Usually, I do not support walking out of classes as a way to make a statement. I generally believe that it is self-defeating to hamper one’s education and the education of others.
In 1988, I was able to whole heartedly walk picket lines to support the Clerical Technical Union strike at Michigan State University because the union explicitly stated that they wanted faculty members and students to cross picket lines. Had they tried to stop classes from meeting, my office mate and I would not have formed Graduate Students for CTU nor would I have walked picket lines with the strikers.
Yet, I find myself in the surprising position of supporting the National School Walkout on 14 March 2018; a walkout scheduled to last just 17 minutes.
Because March weather in Michigan is extremely unpredictable, I have worked with some of my colleagues to reserve a warm room where students who choose to observe the walkout can gather. No program is scheduled. We are just offering a warm space to support our students.
This past weekend, my brother asked me if I would reserve a room to support a national walkout in support of gun rights activists. I was not comfortable answering a hypothetical question because I would first want to see how such a walkout was being promoted, the goals of the walkout, and so forth. But I was able to tell my brother that I have previously supported students who took political positions with which I disagreed.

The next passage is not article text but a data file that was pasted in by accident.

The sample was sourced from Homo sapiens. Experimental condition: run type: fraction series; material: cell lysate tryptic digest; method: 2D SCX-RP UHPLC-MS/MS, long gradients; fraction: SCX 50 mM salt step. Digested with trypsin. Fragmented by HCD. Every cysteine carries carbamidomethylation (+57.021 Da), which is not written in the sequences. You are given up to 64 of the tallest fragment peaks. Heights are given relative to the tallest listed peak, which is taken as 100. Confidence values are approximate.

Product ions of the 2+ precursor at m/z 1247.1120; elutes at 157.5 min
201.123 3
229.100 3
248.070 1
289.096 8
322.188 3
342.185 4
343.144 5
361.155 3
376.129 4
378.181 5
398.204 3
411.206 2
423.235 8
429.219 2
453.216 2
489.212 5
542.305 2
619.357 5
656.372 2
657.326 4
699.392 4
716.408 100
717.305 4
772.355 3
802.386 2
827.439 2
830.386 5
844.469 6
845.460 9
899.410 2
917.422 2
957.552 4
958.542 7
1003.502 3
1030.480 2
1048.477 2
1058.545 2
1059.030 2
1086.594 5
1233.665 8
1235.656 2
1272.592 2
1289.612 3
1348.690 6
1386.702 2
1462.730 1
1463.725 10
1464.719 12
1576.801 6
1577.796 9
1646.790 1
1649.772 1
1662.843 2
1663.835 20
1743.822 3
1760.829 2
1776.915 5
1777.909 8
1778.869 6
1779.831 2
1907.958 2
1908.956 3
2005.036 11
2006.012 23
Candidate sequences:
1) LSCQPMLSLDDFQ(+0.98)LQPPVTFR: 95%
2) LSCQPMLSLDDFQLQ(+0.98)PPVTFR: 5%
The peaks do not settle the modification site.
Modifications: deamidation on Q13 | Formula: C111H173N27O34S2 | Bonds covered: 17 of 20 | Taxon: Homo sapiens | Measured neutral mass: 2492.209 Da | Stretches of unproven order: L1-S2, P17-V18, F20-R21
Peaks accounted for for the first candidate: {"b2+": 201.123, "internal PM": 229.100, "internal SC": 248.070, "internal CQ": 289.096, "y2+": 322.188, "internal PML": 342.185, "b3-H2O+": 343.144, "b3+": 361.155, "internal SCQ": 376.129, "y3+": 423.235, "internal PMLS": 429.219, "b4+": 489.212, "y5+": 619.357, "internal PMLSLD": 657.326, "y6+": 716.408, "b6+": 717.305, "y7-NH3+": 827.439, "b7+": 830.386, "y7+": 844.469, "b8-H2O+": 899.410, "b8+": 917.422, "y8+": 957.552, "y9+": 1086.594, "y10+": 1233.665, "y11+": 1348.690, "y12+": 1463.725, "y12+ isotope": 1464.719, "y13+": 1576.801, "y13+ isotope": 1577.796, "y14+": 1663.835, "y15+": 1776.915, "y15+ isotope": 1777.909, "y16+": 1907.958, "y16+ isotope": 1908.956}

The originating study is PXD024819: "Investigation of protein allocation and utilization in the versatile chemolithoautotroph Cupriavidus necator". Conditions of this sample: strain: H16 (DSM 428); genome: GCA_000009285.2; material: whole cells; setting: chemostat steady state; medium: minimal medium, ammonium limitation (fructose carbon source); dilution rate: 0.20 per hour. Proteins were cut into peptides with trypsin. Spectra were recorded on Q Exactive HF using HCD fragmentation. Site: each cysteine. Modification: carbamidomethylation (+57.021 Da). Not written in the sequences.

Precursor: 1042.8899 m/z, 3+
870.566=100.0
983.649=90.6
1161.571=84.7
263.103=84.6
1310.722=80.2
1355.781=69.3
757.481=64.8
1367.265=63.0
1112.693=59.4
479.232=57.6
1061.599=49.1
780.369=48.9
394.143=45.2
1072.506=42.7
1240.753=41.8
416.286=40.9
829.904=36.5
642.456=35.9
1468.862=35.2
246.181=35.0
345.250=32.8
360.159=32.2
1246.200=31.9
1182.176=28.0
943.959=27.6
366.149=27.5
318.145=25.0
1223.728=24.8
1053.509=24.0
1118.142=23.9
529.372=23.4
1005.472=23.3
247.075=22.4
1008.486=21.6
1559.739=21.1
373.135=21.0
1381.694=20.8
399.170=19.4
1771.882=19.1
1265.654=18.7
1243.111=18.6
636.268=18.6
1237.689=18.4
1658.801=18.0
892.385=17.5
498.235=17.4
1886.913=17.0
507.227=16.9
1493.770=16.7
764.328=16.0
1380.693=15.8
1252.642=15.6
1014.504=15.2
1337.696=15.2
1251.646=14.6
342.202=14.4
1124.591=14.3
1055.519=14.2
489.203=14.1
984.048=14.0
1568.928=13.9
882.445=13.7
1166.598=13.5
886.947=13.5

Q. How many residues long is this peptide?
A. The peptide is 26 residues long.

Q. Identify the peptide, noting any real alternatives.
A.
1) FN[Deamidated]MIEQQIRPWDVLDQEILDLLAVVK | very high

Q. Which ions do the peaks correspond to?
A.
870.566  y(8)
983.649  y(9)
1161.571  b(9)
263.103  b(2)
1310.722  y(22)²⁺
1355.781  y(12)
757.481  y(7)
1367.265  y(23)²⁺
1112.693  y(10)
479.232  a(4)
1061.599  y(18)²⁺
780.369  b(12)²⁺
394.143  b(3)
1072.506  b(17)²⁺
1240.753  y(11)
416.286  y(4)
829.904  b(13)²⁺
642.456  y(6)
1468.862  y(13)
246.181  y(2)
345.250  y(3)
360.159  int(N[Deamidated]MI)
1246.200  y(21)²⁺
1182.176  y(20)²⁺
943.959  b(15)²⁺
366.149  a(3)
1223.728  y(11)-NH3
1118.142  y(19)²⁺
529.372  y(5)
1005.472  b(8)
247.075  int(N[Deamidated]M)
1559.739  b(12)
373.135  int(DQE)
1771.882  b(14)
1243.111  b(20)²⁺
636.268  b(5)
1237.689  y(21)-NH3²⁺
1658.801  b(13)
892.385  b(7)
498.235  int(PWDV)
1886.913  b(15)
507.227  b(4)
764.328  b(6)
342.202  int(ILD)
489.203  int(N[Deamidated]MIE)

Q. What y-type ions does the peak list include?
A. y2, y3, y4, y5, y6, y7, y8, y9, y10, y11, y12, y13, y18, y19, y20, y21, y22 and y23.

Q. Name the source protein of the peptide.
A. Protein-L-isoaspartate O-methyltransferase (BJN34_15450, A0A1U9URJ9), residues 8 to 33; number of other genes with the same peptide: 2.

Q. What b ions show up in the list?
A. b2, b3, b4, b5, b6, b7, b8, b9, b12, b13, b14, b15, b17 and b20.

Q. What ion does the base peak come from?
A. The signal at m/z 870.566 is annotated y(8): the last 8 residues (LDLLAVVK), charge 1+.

For example, in 2010, the Schoolcraft College Young Republicans invited all of the Republican gubernatorial candidates to come to our college to meet with students. To help pay for the costs of these visits, they held a swing dance fundraiser. College policy required that they have a faculty member attend the event. They asked me.
Why would the young Republicans ask a liberal Democrat to “chaperone” their fundraiser? Because they knew I would. Although I joked with them that I would never vote for any of the candidates they were bringing to campus, I thought it was great for our students to interact with the men and women who wanted to be Governor of our state. One of those candidates, Rick Snyder, was elected and has been Michigan’s governor for eight years.
Will I participate in the March 14 walkout? As I am writing this, I don’t know the answer because I have not had the opportunity to discuss it with my students. I am teaching a small Monday/Wednesday class and, from previous discussions, I believe that all of the students will want to walkout. If I am correct, I will walkout with them. But I am not going to make my decision based on an assumption.
During class on Monday, March 12, we will discuss what we—as a class—will choose to do from 10:00am to 10:17am on March 14. If my assumption is correct, we will walkout together. If my assumption is not correct, we might decide that (1) I will join the students who walk out, (2) that I will remain in the classroom with those who choose not to walk out, or (3) that we will all stay in the classroom together even if some of us want to walk out. If I truly believe in supporting my students, I need to follow the lead of those students with whom I am scheduled to meet during the National School Walkout. If they are not in unanimous agreement on whether or not to support the walkout, they will need to come to a consensus as to where their professor will spend his time on Wednesday.
- –Steven L. Berg, PhD